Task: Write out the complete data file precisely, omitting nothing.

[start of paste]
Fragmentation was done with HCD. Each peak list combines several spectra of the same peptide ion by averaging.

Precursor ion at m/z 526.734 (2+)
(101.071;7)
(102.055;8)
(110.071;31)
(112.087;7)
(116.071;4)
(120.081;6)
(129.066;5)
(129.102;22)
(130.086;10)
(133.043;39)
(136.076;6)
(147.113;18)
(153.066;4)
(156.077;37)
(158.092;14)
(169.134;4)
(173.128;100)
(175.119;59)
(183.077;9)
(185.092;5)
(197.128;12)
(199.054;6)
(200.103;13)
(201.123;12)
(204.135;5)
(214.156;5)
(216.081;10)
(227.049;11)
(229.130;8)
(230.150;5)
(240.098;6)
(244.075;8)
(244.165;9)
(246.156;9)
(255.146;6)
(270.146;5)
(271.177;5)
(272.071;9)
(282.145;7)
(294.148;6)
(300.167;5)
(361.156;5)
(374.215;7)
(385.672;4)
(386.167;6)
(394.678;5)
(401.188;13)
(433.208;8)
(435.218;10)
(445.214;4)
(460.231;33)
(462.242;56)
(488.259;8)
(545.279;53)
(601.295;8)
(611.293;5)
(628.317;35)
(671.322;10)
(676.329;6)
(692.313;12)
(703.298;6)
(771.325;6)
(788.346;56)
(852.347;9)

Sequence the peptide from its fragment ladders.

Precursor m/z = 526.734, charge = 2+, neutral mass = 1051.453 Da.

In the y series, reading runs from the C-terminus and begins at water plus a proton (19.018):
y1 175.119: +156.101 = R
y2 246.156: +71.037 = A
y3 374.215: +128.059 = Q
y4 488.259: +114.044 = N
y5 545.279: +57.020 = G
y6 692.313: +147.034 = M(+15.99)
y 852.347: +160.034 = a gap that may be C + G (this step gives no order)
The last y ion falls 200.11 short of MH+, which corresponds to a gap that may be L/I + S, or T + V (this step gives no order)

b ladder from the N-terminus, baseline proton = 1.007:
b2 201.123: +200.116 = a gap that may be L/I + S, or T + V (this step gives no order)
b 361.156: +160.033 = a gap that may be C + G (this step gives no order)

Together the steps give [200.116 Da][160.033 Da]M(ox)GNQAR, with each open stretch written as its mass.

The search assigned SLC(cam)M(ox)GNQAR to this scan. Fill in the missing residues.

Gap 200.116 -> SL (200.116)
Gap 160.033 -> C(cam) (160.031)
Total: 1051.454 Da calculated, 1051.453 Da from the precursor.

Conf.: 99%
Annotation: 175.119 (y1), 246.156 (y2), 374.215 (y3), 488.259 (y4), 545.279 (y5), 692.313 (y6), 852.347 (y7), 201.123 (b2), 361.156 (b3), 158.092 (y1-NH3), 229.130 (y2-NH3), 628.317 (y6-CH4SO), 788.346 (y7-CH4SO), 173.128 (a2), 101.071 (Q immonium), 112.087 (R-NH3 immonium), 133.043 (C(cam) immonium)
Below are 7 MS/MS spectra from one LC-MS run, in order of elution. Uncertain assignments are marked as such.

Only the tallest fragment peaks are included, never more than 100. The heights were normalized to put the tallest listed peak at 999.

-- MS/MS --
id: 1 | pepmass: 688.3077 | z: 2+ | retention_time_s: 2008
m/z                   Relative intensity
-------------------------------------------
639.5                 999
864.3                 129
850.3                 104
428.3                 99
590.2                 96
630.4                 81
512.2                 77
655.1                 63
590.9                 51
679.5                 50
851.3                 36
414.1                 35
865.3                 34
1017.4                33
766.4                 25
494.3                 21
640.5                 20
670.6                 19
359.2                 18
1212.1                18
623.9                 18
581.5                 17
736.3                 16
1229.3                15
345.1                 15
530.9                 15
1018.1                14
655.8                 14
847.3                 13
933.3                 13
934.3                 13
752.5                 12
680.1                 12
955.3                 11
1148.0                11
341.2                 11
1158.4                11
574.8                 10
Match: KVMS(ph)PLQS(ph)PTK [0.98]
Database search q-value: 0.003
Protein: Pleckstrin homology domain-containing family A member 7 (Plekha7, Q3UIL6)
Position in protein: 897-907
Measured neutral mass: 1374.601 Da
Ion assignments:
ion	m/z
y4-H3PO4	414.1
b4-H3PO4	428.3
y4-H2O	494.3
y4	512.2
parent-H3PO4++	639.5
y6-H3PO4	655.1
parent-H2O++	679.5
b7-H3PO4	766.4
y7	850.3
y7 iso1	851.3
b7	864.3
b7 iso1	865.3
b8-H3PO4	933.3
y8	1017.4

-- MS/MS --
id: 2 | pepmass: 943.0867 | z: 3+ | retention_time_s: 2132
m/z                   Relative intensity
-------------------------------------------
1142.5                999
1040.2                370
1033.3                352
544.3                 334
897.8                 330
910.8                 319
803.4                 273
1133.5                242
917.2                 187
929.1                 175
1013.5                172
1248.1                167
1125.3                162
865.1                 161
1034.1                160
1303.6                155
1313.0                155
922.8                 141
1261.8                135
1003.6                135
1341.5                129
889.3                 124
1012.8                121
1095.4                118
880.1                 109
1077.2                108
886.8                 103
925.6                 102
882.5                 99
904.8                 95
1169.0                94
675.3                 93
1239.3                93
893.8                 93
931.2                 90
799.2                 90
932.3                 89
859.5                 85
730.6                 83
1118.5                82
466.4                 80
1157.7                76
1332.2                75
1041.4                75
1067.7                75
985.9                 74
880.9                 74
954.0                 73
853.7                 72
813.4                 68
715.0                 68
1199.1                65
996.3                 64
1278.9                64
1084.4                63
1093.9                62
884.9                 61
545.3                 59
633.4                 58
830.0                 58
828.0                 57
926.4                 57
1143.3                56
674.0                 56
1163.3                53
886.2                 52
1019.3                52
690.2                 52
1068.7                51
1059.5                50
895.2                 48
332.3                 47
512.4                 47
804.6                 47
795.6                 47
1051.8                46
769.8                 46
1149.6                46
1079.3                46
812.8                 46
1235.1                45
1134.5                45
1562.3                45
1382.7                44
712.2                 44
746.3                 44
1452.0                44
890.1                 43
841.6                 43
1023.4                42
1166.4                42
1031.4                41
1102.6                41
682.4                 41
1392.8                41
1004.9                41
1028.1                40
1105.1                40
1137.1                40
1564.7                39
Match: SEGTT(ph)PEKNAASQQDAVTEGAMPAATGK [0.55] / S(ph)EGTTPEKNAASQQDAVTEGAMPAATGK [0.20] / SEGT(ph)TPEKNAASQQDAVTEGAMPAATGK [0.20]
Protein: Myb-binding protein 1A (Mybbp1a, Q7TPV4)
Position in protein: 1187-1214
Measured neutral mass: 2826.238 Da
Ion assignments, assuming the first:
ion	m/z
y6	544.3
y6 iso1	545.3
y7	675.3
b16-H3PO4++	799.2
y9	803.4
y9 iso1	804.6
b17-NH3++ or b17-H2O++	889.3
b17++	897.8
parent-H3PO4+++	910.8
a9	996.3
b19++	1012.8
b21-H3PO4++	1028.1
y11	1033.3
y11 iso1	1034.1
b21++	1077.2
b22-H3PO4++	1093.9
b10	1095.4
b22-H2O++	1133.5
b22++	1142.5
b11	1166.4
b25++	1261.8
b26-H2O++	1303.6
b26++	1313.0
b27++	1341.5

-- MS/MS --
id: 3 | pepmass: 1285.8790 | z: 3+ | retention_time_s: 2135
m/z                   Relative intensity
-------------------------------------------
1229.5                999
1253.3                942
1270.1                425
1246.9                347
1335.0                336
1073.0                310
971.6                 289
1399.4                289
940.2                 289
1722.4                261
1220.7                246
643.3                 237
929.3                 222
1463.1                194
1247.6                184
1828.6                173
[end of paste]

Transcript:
Fragmentation was done with HCD. Each peak list combines several spectra of the same peptide ion by averaging.

Precursor ion at m/z 526.734 (2+)
(101.071;7)
(102.055;8)
(110.071;31)
(112.087;7)
(116.071;4)
(120.081;6)
(129.066;5)
(129.102;22)
(130.086;10)
(133.043;39)
(136.076;6)
(147.113;18)
(153.066;4)
(156.077;37)
(158.092;14)
(169.134;4)
(173.128;100)
(175.119;59)
(183.077;9)
(185.092;5)
(197.128;12)
(199.054;6)
(200.103;13)
(201.123;12)
(204.135;5)
(214.156;5)
(216.081;10)
(227.049;11)
(229.130;8)
(230.150;5)
(240.098;6)
(244.075;8)
(244.165;9)
(246.156;9)
(255.146;6)
(270.146;5)
(271.177;5)
(272.071;9)
(282.145;7)
(294.148;6)
(300.167;5)
(361.156;5)
(374.215;7)
(385.672;4)
(386.167;6)
(394.678;5)
(401.188;13)
(433.208;8)
(435.218;10)
(445.214;4)
(460.231;33)
(462.242;56)
(488.259;8)
(545.279;53)
(601.295;8)
(611.293;5)
(628.317;35)
(671.322;10)
(676.329;6)
(692.313;12)
(703.298;6)
(771.325;6)
(788.346;56)
(852.347;9)

Sequence the peptide from its fragment ladders.

Precursor m/z = 526.734, charge = 2+, neutral mass = 1051.453 Da.

In the y series, reading runs from the C-terminus and begins at water plus a proton (19.018):
y1 175.119: +156.101 = R
y2 246.156: +71.037 = A
y3 374.215: +128.059 = Q
y4 488.259: +114.044 = N
y5 545.279: +57.020 = G
y6 692.313: +147.034 = M(+15.99)
y 852.347: +160.034 = a gap that may be C + G (this step gives no order)
The last y ion falls 200.11 short of MH+, which corresponds to a gap that may be L/I + S, or T + V (this step gives no order)

b ladder from the N-terminus, baseline proton = 1.007:
b2 201.123: +200.116 = a gap that may be L/I + S, or T + V (this step gives no order)
b 361.156: +160.033 = a gap that may be C + G (this step gives no order)

Together the steps give [200.116 Da][160.033 Da]M(ox)GNQAR, with each open stretch written as its mass.

The search assigned SLC(cam)M(ox)GNQAR to this scan. Fill in the missing residues.

Gap 200.116 -> SL (200.116)
Gap 160.033 -> C(cam) (160.031)
Total: 1051.454 Da calculated, 1051.453 Da from the precursor.

Conf.: 99%
Annotation: 175.119 (y1), 246.156 (y2), 374.215 (y3), 488.259 (y4), 545.279 (y5), 692.313 (y6), 852.347 (y7), 201.123 (b2), 361.156 (b3), 158.092 (y1-NH3), 229.130 (y2-NH3), 628.317 (y6-CH4SO), 788.346 (y7-CH4SO), 173.128 (a2), 101.071 (Q immonium), 112.087 (R-NH3 immonium), 133.043 (C(cam) immonium)
Below are 7 MS/MS spectra from one LC-MS run, in order of elution. Uncertain assignments are marked as such.

Only the tallest fragment peaks are included, never more than 100. The heights were normalized to put the tallest listed peak at 999.

-- MS/MS --
id: 1 | pepmass: 688.3077 | z: 2+ | retention_time_s: 2008
m/z                   Relative intensity
-------------------------------------------
639.5                 999
864.3                 129
850.3                 104
428.3                 99
590.2                 96
630.4                 81
512.2                 77
655.1                 63
590.9                 51
679.5                 50
851.3                 36
414.1                 35
865.3                 34
1017.4                33
766.4                 25
494.3                 21
640.5                 20
670.6                 19
359.2                 18
1212.1                18
623.9                 18
581.5                 17
736.3                 16
1229.3                15
345.1                 15
530.9                 15
1018.1                14
655.8                 14
847.3                 13
933.3                 13
934.3                 13
752.5                 12
680.1                 12
955.3                 11
1148.0                11
341.2                 11
1158.4                11
574.8                 10
Match: KVMS(ph)PLQS(ph)PTK [0.98]
Database search q-value: 0.003
Protein: Pleckstrin homology domain-containing family A member 7 (Plekha7, Q3UIL6)
Position in protein: 897-907
Measured neutral mass: 1374.601 Da
Ion assignments:
ion	m/z
y4-H3PO4	414.1
b4-H3PO4	428.3
y4-H2O	494.3
y4	512.2
parent-H3PO4++	639.5
y6-H3PO4	655.1
parent-H2O++	679.5
b7-H3PO4	766.4
y7	850.3
y7 iso1	851.3
b7	864.3
b7 iso1	865.3
b8-H3PO4	933.3
y8	1017.4

-- MS/MS --
id: 2 | pepmass: 943.0867 | z: 3+ | retention_time_s: 2132
m/z                   Relative intensity
-------------------------------------------
1142.5                999
1040.2                370
1033.3                352
544.3                 334
897.8                 330
910.8                 319
803.4                 273
1133.5                242
917.2                 187
929.1                 175
1013.5                172
1248.1                167
1125.3                162
865.1                 161
1034.1                160
1303.6                155
1313.0                155
922.8                 141
1261.8                135
1003.6                135
1341.5                129
889.3                 124
1012.8                121
1095.4                118
880.1                 109
1077.2                108
886.8                 103
925.6                 102
882.5                 99
904.8                 95
1169.0                94
675.3                 93
1239.3                93
893.8                 93
931.2                 90
799.2                 90
932.3                 89
859.5                 85
730.6                 83
1118.5                82
466.4                 80
1157.7                76
1332.2                75
1041.4                75
1067.7                75
985.9                 74
880.9                 74
954.0                 73
853.7                 72
813.4                 68
715.0                 68
1199.1                65
996.3                 64
1278.9                64
1084.4                63
1093.9                62
884.9                 61
545.3                 59
633.4                 58
830.0                 58
828.0                 57
926.4                 57
1143.3                56
674.0                 56
1163.3                53
886.2                 52
1019.3                52
690.2                 52
1068.7                51
1059.5                50
895.2                 48
332.3                 47
512.4                 47
804.6                 47
795.6                 47
1051.8                46
769.8                 46
1149.6                46
1079.3                46
812.8                 46
1235.1                45
1134.5                45
1562.3                45
1382.7                44
712.2                 44
746.3                 44
1452.0                44
890.1                 43
841.6                 43
1023.4                42
1166.4                42
1031.4                41
1102.6                41
682.4                 41
1392.8                41
1004.9                41
1028.1                40
1105.1                40
1137.1                40
1564.7                39
Match: SEGTT(ph)PEKNAASQQDAVTEGAMPAATGK [0.55] / S(ph)EGTTPEKNAASQQDAVTEGAMPAATGK [0.20] / SEGT(ph)TPEKNAASQQDAVTEGAMPAATGK [0.20]
Protein: Myb-binding protein 1A (Mybbp1a, Q7TPV4)
Position in protein: 1187-1214
Measured neutral mass: 2826.238 Da
Ion assignments, assuming the first:
ion	m/z
y6	544.3
y6 iso1	545.3
y7	675.3
b16-H3PO4++	799.2
y9	803.4
y9 iso1	804.6
b17-NH3++ or b17-H2O++	889.3
b17++	897.8
parent-H3PO4+++	910.8
a9	996.3
b19++	1012.8
b21-H3PO4++	1028.1
y11	1033.3
y11 iso1	1034.1
b21++	1077.2
b22-H3PO4++	1093.9
b10	1095.4
b22-H2O++	1133.5
b22++	1142.5
b11	1166.4
b25++	1261.8
b26-H2O++	1303.6
b26++	1313.0
b27++	1341.5

-- MS/MS --
id: 3 | pepmass: 1285.8790 | z: 3+ | retention_time_s: 2135
m/z                   Relative intensity
-------------------------------------------
1229.5                999
1253.3                942
1270.1                425
1246.9                347
1335.0                336
1073.0                310
971.6                 289
1399.4                289
940.2                 289
1722.4                261
1220.7                246
643.3                 237
929.3                 222
1463.1                194
1247.6                184
1828.6                173